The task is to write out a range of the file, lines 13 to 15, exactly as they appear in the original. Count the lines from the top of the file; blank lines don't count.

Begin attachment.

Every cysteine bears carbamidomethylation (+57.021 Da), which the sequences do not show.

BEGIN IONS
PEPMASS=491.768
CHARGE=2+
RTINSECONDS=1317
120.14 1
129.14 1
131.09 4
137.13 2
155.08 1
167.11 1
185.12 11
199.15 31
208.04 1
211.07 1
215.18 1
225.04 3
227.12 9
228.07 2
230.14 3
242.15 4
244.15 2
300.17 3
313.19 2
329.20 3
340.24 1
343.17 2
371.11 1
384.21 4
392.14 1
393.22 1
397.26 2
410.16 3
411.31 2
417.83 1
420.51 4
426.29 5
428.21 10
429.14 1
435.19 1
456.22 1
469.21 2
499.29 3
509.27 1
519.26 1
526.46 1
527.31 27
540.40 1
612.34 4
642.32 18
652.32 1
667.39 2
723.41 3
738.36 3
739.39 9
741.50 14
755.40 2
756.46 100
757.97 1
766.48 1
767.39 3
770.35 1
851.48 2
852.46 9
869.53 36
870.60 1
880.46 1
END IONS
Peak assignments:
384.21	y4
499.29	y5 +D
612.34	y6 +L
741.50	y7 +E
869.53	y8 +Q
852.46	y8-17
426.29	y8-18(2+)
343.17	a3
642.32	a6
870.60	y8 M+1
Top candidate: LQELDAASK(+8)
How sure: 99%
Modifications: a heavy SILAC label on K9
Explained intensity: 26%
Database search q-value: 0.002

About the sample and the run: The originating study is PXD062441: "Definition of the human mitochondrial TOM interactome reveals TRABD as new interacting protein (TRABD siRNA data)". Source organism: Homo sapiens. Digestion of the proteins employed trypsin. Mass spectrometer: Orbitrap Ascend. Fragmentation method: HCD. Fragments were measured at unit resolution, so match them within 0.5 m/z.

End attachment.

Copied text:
199.15 31
208.04 1
211.07 1